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Seoul, Washington Suspend Major Areas of Free-Trade Talks

South Korea and the United States have suspended free-trade talks in two critical areas, further decreasing the chance a successful deal will be reached by an important U.S. political deadline. Seoul is under fire for restricting imports of medicines and beef, while it accuses the U.S. of unfairly penalizing South Korean exports. VOA's Kurt Achin reports from the South Korean capital.

South Korea's chief negotiator on a free-trade deal, Kim Jong-hoon, says the talks are on hold in two key areas.

Kim says the two sides have stopped discussing for now, trade remedies - or the rules each country uses to protect its domestic producers - and pharmaceuticals.

Talks aimed at a free-trade agreement, or FTA, between South Korea and the United States began last June, and entered their fifth round this week in the U.S. State of Montana. An agreement would make it easier for the two countries to buy each other's products.

The negotiators are hoping to agree on a proposed FTA before next June, when President Bush loses the authority to submit a deal to Congress for a simple yes or no vote. After that point, Congress will be able to seek amendments to any trade deal, greatly complicating the chances of passage.

FTA supporters say a deal would boost the two countries' trade relationship, which already totals more than $70 billion a year, creating job and income opportunities on both sides.

However, both are also trying to protect domestic producers in politically sensitive areas from the effects of international competition.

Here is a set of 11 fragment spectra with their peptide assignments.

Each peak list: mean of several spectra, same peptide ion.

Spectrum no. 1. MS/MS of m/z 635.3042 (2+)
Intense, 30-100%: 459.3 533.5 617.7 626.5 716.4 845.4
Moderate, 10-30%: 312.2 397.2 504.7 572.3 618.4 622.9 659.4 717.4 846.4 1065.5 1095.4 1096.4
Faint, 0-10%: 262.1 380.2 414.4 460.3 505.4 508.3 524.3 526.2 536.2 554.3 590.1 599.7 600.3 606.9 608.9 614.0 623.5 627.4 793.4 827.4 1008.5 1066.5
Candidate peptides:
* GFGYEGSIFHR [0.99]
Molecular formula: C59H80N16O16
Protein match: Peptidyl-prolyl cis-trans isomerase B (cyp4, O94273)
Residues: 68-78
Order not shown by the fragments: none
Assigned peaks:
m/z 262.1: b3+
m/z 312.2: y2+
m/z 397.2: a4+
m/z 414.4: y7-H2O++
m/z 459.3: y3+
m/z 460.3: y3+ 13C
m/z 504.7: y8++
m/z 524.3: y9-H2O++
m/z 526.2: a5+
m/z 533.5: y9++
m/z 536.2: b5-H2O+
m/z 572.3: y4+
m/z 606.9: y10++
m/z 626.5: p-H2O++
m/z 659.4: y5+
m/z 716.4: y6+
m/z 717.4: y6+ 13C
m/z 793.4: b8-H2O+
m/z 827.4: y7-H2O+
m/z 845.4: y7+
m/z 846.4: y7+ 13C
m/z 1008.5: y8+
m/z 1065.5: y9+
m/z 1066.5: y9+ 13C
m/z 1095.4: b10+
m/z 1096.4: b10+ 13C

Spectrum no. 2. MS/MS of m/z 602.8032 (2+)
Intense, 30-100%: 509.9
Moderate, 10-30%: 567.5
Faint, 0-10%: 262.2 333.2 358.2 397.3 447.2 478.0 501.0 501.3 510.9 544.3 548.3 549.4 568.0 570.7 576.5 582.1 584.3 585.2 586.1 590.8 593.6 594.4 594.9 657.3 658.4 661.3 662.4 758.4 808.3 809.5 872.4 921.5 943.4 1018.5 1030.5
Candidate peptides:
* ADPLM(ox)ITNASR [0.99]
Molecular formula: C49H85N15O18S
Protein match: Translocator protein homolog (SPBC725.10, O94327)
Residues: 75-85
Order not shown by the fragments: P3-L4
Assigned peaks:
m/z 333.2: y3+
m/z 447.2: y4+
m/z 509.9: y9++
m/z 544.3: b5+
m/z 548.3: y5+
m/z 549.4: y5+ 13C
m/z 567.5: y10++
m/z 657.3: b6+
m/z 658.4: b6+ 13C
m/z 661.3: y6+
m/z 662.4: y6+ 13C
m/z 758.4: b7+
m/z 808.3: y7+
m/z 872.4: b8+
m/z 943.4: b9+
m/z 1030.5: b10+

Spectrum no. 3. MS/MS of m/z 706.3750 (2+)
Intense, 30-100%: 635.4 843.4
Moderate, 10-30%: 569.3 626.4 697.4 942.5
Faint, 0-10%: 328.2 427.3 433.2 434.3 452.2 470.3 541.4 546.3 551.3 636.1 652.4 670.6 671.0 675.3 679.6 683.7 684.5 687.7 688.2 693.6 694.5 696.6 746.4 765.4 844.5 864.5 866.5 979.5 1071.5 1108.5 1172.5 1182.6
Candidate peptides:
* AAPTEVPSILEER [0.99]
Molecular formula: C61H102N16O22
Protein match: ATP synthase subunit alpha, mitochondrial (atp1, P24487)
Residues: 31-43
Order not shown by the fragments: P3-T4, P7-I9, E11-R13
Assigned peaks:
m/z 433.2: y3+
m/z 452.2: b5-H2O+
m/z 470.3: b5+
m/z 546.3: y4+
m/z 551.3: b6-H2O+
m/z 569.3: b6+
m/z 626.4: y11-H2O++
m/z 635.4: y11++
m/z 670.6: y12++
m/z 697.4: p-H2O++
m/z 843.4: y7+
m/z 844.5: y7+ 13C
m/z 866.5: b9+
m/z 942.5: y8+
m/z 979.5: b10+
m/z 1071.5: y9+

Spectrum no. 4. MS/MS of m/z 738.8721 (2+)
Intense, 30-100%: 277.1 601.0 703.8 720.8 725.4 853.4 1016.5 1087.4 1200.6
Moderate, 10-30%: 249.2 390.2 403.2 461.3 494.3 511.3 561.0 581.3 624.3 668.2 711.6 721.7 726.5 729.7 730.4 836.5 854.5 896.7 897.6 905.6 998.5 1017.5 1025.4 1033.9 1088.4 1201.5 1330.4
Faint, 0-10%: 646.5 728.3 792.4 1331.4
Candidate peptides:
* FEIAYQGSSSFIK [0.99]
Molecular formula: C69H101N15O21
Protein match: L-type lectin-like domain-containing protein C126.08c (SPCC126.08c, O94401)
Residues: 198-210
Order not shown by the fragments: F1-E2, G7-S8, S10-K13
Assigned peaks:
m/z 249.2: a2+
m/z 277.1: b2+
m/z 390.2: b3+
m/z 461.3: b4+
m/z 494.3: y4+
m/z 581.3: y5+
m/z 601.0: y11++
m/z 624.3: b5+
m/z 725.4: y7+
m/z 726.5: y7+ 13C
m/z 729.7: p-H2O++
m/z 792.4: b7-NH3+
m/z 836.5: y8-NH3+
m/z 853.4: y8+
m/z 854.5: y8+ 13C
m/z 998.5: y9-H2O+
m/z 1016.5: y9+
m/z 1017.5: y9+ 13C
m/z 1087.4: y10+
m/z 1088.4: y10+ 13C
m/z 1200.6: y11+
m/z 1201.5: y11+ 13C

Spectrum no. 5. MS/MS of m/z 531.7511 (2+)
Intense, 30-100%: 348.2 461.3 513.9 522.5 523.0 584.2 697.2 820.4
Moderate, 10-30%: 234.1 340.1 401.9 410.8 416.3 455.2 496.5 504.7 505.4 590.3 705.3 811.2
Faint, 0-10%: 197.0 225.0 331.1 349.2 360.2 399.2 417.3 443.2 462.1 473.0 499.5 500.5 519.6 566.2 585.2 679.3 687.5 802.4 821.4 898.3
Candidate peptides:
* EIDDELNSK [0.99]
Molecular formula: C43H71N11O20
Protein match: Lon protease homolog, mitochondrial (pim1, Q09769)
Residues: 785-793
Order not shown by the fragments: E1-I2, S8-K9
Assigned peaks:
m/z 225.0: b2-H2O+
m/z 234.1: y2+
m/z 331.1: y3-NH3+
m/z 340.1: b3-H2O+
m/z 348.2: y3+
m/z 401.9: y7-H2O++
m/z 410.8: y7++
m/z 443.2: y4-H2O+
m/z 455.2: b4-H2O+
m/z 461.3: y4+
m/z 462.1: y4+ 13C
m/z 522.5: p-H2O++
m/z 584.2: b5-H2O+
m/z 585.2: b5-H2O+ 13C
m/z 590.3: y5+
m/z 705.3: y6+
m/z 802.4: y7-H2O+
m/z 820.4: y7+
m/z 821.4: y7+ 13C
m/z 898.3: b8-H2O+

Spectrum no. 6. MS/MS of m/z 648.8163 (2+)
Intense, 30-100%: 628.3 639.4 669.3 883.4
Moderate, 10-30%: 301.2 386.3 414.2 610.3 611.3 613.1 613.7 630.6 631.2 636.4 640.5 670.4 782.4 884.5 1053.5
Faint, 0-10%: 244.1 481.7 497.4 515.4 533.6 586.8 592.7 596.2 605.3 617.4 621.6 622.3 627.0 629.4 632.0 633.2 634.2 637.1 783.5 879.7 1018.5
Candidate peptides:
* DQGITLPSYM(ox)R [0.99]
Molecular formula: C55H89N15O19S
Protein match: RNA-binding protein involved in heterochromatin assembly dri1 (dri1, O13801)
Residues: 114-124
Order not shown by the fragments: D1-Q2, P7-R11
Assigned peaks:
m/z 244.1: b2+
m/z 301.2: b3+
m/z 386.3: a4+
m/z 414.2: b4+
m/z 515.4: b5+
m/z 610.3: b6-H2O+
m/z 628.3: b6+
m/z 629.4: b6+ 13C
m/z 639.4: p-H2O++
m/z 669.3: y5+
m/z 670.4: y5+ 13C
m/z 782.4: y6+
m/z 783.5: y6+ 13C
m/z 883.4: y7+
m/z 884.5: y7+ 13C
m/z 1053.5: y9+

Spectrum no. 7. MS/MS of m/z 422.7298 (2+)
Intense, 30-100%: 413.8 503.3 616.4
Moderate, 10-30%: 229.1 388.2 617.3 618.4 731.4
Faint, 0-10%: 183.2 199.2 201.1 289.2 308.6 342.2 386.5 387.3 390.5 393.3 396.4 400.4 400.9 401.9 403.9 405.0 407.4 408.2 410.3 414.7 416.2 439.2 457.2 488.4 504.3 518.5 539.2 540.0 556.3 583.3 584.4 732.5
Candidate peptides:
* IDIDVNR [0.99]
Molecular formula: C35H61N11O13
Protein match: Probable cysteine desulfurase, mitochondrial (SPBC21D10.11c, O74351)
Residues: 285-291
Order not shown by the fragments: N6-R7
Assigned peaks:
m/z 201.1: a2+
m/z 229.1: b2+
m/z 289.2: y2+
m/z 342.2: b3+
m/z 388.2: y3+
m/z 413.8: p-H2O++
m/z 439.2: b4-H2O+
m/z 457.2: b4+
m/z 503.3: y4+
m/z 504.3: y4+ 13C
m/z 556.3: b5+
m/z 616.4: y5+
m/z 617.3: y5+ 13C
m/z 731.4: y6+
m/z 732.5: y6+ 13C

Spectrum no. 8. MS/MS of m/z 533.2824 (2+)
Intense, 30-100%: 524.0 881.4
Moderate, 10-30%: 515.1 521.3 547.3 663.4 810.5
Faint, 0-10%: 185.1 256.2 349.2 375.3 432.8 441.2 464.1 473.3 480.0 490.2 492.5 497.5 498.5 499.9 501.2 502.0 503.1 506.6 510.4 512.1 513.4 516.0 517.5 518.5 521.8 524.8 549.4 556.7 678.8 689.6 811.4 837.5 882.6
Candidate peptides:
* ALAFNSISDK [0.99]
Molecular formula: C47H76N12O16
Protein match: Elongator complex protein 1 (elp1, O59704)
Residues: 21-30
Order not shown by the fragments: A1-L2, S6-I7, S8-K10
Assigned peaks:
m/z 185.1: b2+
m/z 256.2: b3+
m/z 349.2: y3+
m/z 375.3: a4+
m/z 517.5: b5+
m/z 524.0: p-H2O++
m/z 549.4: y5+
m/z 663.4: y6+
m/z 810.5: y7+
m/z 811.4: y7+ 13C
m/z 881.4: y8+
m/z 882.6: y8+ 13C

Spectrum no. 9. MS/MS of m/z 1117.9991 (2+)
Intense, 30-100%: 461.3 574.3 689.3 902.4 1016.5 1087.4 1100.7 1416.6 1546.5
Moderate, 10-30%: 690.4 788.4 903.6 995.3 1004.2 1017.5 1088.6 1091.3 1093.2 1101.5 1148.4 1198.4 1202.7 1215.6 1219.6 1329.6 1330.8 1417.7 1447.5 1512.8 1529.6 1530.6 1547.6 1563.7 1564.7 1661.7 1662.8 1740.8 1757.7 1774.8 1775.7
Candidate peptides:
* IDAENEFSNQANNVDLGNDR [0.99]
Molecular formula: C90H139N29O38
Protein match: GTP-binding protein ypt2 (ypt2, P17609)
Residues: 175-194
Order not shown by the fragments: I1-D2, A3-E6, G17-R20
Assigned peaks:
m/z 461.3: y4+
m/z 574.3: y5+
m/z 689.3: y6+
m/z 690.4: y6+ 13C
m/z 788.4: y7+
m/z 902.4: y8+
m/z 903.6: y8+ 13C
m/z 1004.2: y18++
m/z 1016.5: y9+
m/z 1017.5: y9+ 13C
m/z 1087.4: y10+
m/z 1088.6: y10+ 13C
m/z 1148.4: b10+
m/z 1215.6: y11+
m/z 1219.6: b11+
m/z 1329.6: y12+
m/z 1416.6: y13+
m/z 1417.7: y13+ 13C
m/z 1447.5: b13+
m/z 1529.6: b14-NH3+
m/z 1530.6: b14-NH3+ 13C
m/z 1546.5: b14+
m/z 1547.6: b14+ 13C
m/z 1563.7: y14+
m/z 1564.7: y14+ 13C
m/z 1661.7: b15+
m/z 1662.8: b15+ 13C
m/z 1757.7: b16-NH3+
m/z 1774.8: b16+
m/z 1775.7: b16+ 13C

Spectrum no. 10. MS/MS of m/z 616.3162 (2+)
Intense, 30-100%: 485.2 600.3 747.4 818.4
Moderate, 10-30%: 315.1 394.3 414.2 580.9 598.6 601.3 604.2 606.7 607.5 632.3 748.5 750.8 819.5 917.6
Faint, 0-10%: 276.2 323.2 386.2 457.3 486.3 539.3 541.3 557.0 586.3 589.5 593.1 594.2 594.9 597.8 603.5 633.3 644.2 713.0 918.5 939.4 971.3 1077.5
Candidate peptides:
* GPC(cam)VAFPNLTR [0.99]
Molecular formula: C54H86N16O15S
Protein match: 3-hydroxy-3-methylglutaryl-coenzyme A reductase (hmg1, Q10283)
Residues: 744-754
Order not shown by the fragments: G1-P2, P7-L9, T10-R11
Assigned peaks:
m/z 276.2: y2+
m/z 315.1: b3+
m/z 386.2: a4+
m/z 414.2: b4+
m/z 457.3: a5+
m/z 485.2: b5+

South Korean producers say they have been excessively targeted by American allegations of "dumping" - the selling of products to another country for less than their cost of production.

The United States says South Korea's health care system unfairly protects Korean pharmaceutical producers, by reimbursing citizens only for drugs on a government-approved list, which is comprised overwhelmingly of Korean products.

Wendy Cutler, Washington's senior negotiator at this week's FTA talks, accuses the South Korean side of showing very little flexibility.

"The Koreans came to us and said, here is our package of proposals - can you say yes to all of them? We were not in a position to do so," she said.

The fact this week's talks are being held in Montana - a major U.S. beef-producing region - is a reminder of another point of friction. Seoul has turned back three separate shipments of U.S. beef in the past month, saying the presence of tiny bone fragments presented the risk of mad cow disease.

Seoul stopped all imports of American beef in 2003 after a cow with the disease was found in the U.S. Imports began again in November, under strict regulations. U.S. producers say all U.S. beef is safe, and that South Korea is searching for a pretext to block the imports.

Talks on 14 other trade areas are still going on in Montana, and some of the most sensitive - especially those dealing with rice and other agricultural imports - have not even been discussed yet.

Many South Koreans perceive agricultural imports as a serious threat to traditional Korean farming. South Korean farmers have made up the bulk of anti-FTA protesters on the streets of Seoul over the past 18 months.